There is still space available for more game participants, and kids can be signed up at www.ThePlaymakers.org.
CARMICHAEL, CA (MPG) - Carmichael Toastmasters kicked off its 63rd year as a public speaking club with an open house celebration attended by a diversity of attendees including decades-long members, new members, guests, and Toastmasters District 39 dignitaries.
Carmichael Toastmasters exists to provide a supportive, instructive place to practice public speaking skills and to learn leadership by doing. No previous experience or affiliation is required to join. Most members initially visit or join a club to conquer the fear of public speaking or to fix a habit of using crutch words such as “you know” or “um” or to learn how to run a vibrant, productive meeting that doesn’t waste time.
Carmichael Toastmasters originated as an outgrowth of the Pacific Bell (now ATT) office complex on Watt Avenue near Marconi Avenue. Dorothy Smith, a former PacBell employee and currently the most longstanding member of the club, was named “Queen of Carmichael Toastmasters” and accepted a commemorative certificate on behalf of the Club. Longtime member Bill Weir was named Carmichael Toastmaster of the Year. Among his contributions to the club are a captivating storytelling style and expertise in grammar.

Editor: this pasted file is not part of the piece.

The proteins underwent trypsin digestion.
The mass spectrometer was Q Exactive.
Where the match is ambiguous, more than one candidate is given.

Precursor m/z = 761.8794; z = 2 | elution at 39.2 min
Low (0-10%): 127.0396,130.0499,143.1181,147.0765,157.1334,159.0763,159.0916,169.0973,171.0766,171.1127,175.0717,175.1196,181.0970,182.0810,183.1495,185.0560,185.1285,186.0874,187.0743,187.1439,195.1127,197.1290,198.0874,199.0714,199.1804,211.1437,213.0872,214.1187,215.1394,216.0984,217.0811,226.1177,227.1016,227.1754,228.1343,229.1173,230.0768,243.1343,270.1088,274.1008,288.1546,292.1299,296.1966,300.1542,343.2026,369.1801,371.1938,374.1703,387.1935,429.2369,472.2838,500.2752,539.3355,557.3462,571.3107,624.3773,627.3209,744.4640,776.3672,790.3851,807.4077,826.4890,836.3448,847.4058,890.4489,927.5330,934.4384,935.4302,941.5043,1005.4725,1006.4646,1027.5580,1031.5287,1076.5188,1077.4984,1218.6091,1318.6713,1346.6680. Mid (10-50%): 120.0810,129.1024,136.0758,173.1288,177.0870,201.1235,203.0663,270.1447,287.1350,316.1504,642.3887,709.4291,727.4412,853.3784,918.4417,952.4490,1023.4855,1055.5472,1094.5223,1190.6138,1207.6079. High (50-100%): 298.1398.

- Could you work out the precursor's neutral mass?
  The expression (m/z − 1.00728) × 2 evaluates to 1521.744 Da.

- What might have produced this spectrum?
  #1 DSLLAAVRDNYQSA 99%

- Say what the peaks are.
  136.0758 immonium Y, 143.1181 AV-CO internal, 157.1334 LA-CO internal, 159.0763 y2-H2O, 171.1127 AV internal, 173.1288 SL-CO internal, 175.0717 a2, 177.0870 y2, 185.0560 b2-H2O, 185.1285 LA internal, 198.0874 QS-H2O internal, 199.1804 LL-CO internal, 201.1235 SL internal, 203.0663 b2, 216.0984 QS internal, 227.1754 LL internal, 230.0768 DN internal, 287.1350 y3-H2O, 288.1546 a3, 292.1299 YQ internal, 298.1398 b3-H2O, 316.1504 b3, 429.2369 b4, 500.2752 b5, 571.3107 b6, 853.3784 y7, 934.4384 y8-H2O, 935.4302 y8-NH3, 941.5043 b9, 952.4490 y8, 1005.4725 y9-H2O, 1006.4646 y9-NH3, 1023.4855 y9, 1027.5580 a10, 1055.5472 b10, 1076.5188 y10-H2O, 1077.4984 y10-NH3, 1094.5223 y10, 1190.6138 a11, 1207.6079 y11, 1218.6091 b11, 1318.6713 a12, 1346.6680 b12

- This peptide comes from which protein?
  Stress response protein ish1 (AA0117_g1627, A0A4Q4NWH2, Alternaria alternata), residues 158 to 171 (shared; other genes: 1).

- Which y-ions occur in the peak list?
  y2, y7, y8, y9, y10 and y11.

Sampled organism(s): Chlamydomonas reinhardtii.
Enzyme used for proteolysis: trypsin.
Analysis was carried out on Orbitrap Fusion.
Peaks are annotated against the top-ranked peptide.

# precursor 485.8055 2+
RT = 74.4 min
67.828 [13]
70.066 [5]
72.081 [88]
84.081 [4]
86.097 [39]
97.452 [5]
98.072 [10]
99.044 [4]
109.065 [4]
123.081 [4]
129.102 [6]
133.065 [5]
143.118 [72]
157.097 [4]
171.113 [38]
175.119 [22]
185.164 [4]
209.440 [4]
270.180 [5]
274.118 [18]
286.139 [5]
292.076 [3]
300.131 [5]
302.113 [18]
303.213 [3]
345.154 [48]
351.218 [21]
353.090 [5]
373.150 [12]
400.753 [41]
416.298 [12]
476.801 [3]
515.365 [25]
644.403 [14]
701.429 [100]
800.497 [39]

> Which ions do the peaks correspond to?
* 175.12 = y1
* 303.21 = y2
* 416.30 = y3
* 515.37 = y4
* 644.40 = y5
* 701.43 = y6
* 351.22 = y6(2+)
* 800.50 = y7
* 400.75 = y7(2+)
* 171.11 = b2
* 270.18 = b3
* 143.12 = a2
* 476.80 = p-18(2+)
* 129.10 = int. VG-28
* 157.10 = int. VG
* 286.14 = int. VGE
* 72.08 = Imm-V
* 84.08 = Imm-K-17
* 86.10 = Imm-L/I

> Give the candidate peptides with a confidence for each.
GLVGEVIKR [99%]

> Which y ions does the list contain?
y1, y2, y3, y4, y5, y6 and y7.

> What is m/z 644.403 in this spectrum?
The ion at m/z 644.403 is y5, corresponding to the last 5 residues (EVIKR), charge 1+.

Club Treasurer Susan George gave a speech remembering Carmichael Toastmaster legends Tom Ralph, Buz Dunbar, and Gurdon Smith, to name a few. Caryl Netzley spoke about joining Toastmasters to get rid of her crutch word “like” and explained “WIIFM” (What’s In It For Me) for those considering joining.
Representing District 39 leadership were Program Quality Director Kristi Beres and Area 81 Director Reham Nawar. The name “Toastmasters” comes from a person’s mastery of giving a toast at a banquet, wedding, or other social environment.